# Is tensor rank is in VNP?

Is it known if tensor rank of three dimensional tensors lies in VNP (non deterministic valiant class)? If yes, what is known about high dimensional tensor rank?

In fact I am interested in much more simple problem. I would like to know if one can construct class non-zero polynomials $f_n$ which lies in VNP, in $n^3$ variables such that $f_i(T)=0$ if tensor rank of $T$ less than $n^{1.9}$. For simplicity let us assume that we are working over $\mathbb{C}$.

I would like to mention that it is O.K. if $f_i(T)=0$ for $T$ of high rank only what I need is that $f_i(T)=0$ for all small rank tensors.

The collection of tensors of a given rank, or even of tensors with rank at most $k$ is not a (Zariski-)closed set, so it cannot be described as the vanishing locus of any set of polynomials, regardless of their complexity. (However, over finite fields tensor-rank is $NP$-complete and over $\mathbb{Q}$ it is $NP$-hard but not known to be in $NP$. But these are the usual Boolean classes, not the Valiant analogues.)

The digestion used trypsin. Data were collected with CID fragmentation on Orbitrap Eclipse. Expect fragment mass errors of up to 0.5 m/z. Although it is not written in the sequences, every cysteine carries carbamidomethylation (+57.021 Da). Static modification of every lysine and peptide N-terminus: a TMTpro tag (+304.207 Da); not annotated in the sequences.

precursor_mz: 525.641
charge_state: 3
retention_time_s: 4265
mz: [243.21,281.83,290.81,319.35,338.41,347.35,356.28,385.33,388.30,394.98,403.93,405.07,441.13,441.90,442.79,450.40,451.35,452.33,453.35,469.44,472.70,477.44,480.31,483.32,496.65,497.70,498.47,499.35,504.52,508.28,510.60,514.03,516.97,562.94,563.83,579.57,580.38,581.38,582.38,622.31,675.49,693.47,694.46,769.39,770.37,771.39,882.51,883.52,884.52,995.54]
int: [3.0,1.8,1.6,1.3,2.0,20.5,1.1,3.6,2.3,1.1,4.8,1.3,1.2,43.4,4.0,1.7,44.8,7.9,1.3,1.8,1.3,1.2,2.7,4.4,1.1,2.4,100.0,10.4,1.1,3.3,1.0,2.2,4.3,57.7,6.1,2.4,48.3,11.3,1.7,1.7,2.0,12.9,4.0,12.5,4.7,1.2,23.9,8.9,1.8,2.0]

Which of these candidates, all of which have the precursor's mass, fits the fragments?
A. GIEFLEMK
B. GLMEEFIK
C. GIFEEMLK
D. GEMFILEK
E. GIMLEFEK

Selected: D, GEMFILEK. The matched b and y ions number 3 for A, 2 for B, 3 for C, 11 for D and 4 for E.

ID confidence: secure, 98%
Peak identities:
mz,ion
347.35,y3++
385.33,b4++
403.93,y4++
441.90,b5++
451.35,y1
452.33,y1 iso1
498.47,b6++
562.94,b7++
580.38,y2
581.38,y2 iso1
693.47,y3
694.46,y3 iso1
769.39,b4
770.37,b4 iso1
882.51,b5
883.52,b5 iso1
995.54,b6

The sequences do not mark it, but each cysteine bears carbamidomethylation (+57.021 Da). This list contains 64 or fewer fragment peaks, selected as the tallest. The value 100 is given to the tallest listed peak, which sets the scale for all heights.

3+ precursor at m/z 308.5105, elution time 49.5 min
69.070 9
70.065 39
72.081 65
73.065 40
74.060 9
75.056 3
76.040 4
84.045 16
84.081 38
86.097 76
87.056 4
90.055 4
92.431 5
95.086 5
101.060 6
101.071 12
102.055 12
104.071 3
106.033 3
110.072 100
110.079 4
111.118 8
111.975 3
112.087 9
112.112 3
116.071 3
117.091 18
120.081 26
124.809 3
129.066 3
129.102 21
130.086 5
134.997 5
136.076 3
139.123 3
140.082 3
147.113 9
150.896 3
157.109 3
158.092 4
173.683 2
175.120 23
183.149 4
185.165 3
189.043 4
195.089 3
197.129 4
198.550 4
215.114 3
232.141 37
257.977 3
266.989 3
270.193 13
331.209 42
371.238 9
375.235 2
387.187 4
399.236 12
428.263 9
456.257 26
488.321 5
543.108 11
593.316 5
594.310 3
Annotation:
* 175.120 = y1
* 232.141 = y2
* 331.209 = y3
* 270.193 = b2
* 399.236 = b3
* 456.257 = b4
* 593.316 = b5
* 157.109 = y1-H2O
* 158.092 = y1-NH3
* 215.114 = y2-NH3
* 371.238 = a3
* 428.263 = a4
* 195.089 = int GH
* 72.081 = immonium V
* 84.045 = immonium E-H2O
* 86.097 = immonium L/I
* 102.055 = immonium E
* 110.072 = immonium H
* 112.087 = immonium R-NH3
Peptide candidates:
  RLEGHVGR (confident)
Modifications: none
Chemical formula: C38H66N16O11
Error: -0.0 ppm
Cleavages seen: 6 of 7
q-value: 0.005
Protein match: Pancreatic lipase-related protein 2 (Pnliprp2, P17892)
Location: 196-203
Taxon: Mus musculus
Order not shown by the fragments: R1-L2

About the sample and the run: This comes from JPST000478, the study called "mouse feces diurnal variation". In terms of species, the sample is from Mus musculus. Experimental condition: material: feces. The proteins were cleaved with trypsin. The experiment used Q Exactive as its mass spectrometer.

The closure of the the set of tensors of rank at most $k$ is the set of tensors of border-rank at most $k$. Call a set of polynomials whose vanishing locus is the set of tensors of border-rank at most $k$ a system of (set-theoretic) defining equations for border rank at most $k$. Such defining equations are known for small $k$, but for most $k$ finding such defining equations is a long-standing open problem, related the border-rank and multiplicative complexity of matrix multiplication.

See Landsberg's Bulletin article Geometry and the complexity of matrix multiplication for an introduction and some references, and see Landsberg's recent book Tensors: Geometry and Applications (freely available introduction) for all that is known about defining equations for border-rank.

• Thanks for answer. I would like just to note that it will be O.K. if $f(T)=0$ for $T$ of high rank I need only that $f(T)=0$ on all small rank tensors.
– Klim
Jul 11, 2012 at 3:47
• @Klim: Presumably you also want $f$ to be not the zero function... Beyond that, is there some additional nontriviality condition you want $f$ to have, for example, that $f$ depend on all $n^{3}$ of its inputs? (If so you might add that clarification to the question.) Jul 11, 2012 at 4:18
• No $f$ may not depend on all its inputs.
– Klim
Jul 11, 2012 at 5:09